Blogging with Clojure and Markdown

8 July 2017

There is an overabundance of blogging engines which are great if you need all the configuration, but a terrible distraction if you don't. I needed to put down some coding related notes and experiments somewhere, and the idea of writing in markdown and converting it to static HTML instantly appealed. No distractions, any hosting will do... but what do I use for converting?

Clojure, of course. Or more specifically, Cryogen.

The first thing I noticed was that the project page uses a font I like - the kind that makes you think of old books - and this is how they bought me. Let me tell you, then, a bit more about what it feels like to use Cryogen. This is going to be more of a review rather than a blow by blow install tutorial, because tutorials have already been comprehensively covered.

This rodent looks good

So I grabbed the install, ran lein ring server and marvelled at the docs and default posts immediately popping up in my browser. And because this was to be a distraction- and procrastination-free blogging experience, I instantly decided to mess with themes and personalise the page a bit instead of, y'know, actually writing something. As you do.

There are only three themes available for Cryogen out of the box. Wordpress it isn't. At first, I decided to add and install Lotus. I got a face full of warnings, discovered I needed to install sass and compass, okay, and... I couldn't get the resources to work properly.

But since, y'know, distraction-free blogging experience... I decided to do something of my own. Luckily, it's not very hard to roll out your own theme if you base it on the existing code. What you're seeing now is the basic blue_centered theme, highly modified to look like Swiss Jekyll theme. All in all, painless.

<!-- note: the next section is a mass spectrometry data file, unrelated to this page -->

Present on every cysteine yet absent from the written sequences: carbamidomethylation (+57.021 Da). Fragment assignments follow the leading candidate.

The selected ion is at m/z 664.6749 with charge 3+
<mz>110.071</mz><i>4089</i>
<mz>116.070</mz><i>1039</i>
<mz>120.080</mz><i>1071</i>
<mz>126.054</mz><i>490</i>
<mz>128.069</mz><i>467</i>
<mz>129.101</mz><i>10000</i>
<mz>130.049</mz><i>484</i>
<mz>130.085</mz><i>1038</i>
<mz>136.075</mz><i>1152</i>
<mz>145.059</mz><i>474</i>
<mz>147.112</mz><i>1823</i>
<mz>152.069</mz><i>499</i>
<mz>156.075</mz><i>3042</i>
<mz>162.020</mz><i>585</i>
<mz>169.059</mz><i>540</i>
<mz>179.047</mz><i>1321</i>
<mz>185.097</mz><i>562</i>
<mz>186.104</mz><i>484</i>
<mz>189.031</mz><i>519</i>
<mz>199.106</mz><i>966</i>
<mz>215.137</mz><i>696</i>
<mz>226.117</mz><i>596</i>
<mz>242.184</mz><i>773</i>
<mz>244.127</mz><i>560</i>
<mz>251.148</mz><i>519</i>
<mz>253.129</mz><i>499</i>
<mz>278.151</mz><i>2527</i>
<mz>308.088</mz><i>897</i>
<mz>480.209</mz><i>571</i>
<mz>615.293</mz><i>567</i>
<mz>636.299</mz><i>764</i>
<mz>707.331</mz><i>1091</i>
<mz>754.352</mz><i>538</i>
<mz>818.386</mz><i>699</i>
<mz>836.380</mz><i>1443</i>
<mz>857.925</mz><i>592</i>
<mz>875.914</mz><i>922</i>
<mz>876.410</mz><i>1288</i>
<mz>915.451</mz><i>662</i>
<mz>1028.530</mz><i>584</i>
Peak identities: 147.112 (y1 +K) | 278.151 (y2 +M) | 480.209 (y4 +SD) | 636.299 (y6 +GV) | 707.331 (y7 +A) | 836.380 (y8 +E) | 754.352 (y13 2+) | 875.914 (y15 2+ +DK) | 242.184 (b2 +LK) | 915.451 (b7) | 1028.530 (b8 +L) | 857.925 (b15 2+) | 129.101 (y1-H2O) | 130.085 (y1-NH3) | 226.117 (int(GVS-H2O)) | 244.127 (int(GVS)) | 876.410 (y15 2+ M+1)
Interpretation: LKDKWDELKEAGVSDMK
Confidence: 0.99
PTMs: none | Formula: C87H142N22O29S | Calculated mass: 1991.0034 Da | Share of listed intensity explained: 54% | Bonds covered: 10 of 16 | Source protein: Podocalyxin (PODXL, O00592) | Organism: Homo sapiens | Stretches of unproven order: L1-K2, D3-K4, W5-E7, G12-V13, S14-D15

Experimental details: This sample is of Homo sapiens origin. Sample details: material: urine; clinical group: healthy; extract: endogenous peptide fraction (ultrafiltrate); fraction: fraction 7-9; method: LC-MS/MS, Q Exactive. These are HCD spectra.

Cryogen templates use a templating system called Selmer. If you've ever used templates, the format will be instantly familiar: {{thing|filter:argument}} with a decent amount of already implemented filters.

I played around with date formatting (grumbling about "those Americans" that encode month-day-year everywhere as default) and discovered that date formatting is based on Java which does not provide an ordinal suffix for the day of the month. You know, for when you want to sound proper old school and write "Monday, 23rd of April 1892". Let us pause for a moment of nostalgia for PHP's date()...

Okay, moving on now, because that felt weird.

Putting the "coding" in the rodent

The other thing that made me reach for Cryogen was its Klipse integration. Klipse, otherwise known as the gods' gift to blogging coders who want to provide an interactive experience to their readers, is an embeddable client-side code evaluator written in Clojure.

You activate it in config.edn for selected languages thusly, converting selector_eval_XXX to selector-eval-XXX and .language-klipse-eval-YYY to .klipse-YYY:

:klipse {
    :settings {
        :selector ".klipse-cljs"
        :selector-eval-php ".klipse-php"

When writing a post which requires Klipse integration, you need to modify the post header, which is a Clojure map (where you can find the post date, post title and draft status among other things.) You add a new key with an empty map as a value: :klipse {} and write your code in the post body in the usual Markdown triple-backticks. Immediately after the backticks, add klipse-cljs for Clojure, or klipse-php for PHP. It just works. Magic.

Light customisation

It's very easy to add extra attributes to a post or a page: you modify the header in the markdown file in a similar way to how you enable Klipse integration, above. The new properties become available in the templates. In this way, I quickly added the ability to display "header image" for a page.

All in all, a pleasant setup and development experience. If you're looking for a simple setup, I would recommend Cryogen :)

Tags: clojure hack